Hooray for Heuristics!

In life, we will encounter different problems and we will need to know different ways to respond and solve those problems. We can apply this same understanding to Mathetics. In Mathematics, we need to use different methods to respond to problems, and we call this Mathematical Heuristics.

This week, Year 5 have been digging deep into Multiplication. Not only do we need to know how to answer multiplication calculations properly, we also need to know why we are correct. In order to prove our answers, we created concrete representations and explained them.

Year 5 have been working hard on reasoning their answers clearly and they are improving every day. Well done Year 5!

Did creating concrete models help you? Why?

Did you prefer using Base 10 (Diences) or Place Value Counters? Why? 


  1. I can’t wait to learn more about this learning activity Year 5! I’m intrigued and will be coming to see you to find out more…

  2. Miss Cotter, who enjoys teaching Year 5, set us challenges to use base 10 (dienes) to figure out multiplication problems.

  3. Miss Cotter, who enjoyed teaching Year 5, set us challenges to use deans to figure out multiplication problems.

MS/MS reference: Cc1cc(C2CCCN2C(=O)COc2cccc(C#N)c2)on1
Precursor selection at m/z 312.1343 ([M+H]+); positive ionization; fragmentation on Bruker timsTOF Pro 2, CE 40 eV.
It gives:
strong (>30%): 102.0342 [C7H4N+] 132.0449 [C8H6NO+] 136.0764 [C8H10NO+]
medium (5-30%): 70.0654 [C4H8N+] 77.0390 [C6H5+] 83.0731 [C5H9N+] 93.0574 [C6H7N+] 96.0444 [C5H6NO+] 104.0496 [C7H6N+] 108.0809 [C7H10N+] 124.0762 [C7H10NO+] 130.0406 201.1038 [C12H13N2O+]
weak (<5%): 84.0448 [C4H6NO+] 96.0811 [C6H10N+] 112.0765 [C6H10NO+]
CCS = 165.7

4. I have found this lesson very entertaining -and I mean really entertaining. We learnt the best (most practical) ways to solve problems.

  5. Miss Cotter, who is a fabulous singer, set mind buzzing questions in maths.

    On number day, which is a day of excitement, we solved mind blowing questions.

  6. Miss Cotter, the Year 5 teacher, wanted Year 5 to explain how to use the grid method using base ten and counters.

  7. Miss Cotter,who taught us maths, taught us how to use a type of huesrustics to find out questions to multiplication sums. Miss Cotter, who wanted her class to be smart , taught her class how to use Base ten and counters. Miss Cotter,who wanted her class to impress people, taught her class how to use pictoral grid method.

  8. Year 5, who learnt how to solve maths problems using heuristics, can now work out any long multiplication using the methods Miss Cotter taught.

  9. Year 5, keep your comments coming (with your secret parenthesis challenge).

    Remember, relative clauses are different to parenthesis.
    Relative clause example:
    Year 5, who were very enthusiastic, completed their Maths challenges.

    Relative clauses add extra information about the noun in the sentence and begin with a relative pronoun.

    Parenthesis is when extra information is added to the sentence.
    Parenthesis example:
    Year 5 were studying different heuristics (they knew they needed to make lots of Mathematical links).

    The sentence will still make sense without the parenthesis.

    Good luck!

  10. Year 5 can now work out any long multiplication (by using the heuristics that Miss Cotter taught them).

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